James Leininger ’58 was a skillful Santa Clara County defense attorney, a crusader for social justice and a member of a family with deep roots in San Jose. But as a recovering alcoholic, he was known just as well for helping others emerge from the shoals of substance abuse — be they lawyers, nurses, cops or Hells Angels.
Leininger, 78, of Gilroy, died March 19, 2014 of leukemia at Stanford Medical Center, where he had been undergoing an experimental treatment for his illness.
"He loved what he did, and what he did was to help people. And that’s what made all the difference,” said Jim Gleason, the executive director of the Santa Clara County Independent Defense Counsel Office.
As a lawyer, Leininger enjoyed taking the toughest cases, ones other lawyers shunned. In the 2010 trial of the men accused in the killing of Los Gatos restaurateur Mark Achilli, Leininger represented middleman Miguel Chaidez, who was accused of paying the triggerman.
"He was confident, but he wasn’t arrogant,” said his son, Michael Leininger. "He would dissect a jury and find the most appealing way to get to them.”
Leininger was a member of "The Other Bar,” a confidential lawyers’ recovery group. And he helped found the organization now known as We Care, which has helped more than 3,000 nurses with substance abuse problems.
For much of his 45-year career as an attorney, Leininger had to balance work with the demands of caring for his wife, Helen, who suffered from chronic illness. The two had met at the Sears store on San Carlos Street in San Jose, where both worked as clerks. Helen Leininger died in 2009.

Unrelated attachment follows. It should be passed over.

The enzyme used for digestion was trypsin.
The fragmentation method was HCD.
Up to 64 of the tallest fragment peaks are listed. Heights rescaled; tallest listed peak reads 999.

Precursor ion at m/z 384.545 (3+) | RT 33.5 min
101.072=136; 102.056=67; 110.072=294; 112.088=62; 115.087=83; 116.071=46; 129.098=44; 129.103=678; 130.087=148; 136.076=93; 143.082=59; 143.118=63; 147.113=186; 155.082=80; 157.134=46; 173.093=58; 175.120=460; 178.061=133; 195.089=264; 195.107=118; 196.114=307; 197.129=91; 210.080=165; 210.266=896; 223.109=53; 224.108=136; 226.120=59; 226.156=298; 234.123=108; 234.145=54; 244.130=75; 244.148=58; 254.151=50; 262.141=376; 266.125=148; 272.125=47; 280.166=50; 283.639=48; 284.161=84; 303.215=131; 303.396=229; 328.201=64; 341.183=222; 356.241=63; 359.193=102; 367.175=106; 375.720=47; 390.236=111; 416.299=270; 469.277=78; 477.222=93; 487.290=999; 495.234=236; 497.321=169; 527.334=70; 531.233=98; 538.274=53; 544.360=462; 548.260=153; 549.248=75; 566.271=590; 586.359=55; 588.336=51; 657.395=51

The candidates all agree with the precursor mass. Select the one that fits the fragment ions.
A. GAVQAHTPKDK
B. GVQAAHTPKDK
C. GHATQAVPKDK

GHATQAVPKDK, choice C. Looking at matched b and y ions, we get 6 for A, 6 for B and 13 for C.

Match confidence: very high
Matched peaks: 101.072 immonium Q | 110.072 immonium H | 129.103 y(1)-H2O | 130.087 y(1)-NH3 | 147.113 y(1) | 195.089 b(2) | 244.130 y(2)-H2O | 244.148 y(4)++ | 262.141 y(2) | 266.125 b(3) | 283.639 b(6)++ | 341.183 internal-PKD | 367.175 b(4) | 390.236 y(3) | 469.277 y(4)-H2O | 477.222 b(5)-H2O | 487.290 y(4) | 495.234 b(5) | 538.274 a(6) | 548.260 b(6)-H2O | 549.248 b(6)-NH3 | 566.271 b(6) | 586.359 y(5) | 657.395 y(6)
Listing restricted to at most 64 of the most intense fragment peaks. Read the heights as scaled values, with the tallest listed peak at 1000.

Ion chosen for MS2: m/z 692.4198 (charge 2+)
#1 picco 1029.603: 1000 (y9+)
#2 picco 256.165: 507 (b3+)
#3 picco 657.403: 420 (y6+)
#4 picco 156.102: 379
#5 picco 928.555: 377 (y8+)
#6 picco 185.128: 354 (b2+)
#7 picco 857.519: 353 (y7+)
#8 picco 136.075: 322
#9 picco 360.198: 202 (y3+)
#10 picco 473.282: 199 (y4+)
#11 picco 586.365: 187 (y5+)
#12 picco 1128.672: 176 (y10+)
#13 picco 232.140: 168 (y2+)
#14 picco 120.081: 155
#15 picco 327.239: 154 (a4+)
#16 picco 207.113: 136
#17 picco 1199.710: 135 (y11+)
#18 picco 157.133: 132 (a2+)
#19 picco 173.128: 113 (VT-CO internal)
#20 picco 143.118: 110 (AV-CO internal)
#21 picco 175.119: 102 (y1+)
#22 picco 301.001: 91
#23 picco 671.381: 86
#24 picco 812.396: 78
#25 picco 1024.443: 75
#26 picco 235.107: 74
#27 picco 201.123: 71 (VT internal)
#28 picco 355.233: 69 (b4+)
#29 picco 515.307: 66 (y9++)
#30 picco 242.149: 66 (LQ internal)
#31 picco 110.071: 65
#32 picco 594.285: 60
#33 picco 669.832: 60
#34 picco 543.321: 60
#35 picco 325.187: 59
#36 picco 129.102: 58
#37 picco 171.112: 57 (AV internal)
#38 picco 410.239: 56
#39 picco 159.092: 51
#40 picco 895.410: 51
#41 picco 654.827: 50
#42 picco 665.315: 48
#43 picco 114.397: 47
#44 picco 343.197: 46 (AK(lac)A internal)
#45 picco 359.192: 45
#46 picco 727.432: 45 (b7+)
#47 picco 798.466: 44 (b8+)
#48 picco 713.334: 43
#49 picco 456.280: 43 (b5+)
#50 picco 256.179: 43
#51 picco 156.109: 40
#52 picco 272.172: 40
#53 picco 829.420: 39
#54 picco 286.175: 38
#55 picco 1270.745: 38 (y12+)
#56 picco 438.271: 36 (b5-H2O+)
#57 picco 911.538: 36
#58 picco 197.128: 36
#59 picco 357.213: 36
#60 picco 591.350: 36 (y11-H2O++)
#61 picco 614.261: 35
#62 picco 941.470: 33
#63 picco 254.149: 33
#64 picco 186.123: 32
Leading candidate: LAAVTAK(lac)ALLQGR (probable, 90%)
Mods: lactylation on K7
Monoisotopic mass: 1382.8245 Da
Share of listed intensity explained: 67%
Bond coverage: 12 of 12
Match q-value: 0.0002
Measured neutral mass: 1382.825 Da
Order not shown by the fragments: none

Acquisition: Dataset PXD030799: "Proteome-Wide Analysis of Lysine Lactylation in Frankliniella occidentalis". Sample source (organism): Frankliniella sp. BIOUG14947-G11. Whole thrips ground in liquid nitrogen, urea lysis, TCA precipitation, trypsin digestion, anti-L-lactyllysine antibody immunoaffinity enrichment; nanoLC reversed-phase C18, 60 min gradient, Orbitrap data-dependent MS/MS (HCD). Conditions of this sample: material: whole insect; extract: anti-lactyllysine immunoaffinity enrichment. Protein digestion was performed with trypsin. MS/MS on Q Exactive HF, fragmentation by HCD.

Leininger was born at O’Connor Hospital in San Jose on January 23, 1936, the son of Carl Leininger, who became San Jose’s city engineer, and Mary Leininger, a homemaker. The third of seven children, Leininger came from a family devoted to public service and social justice. A brother, William, was a Catholic priest. Another brother, Robert, became a ranking official in San Jose’s redevelopment agency.
A 1958 graduate of Santa Clara University, Leininger worked in War on Poverty programs in the mid-’60s, graduated from Lincoln Law School and served as executive director of the Catholic Council on Social Justice.
In that job, he shamed the San Jose City Council into rejecting a bid from the Elks Club, which at the time discriminated against nonwhites, to sponsor a circus at the Civic Auditorium. Leininger pointed out to a wavering Councilman Norm Mineta, later a mayor and congressman, that he would not be able to join the Elks because of his Japanese descent.
Leininger is survived by his son, Michael, Gilroy; two daughters, Kelly Douglas, Los Gatos; and Trish Loughnane, Woodland Hills, and seven grandchildren.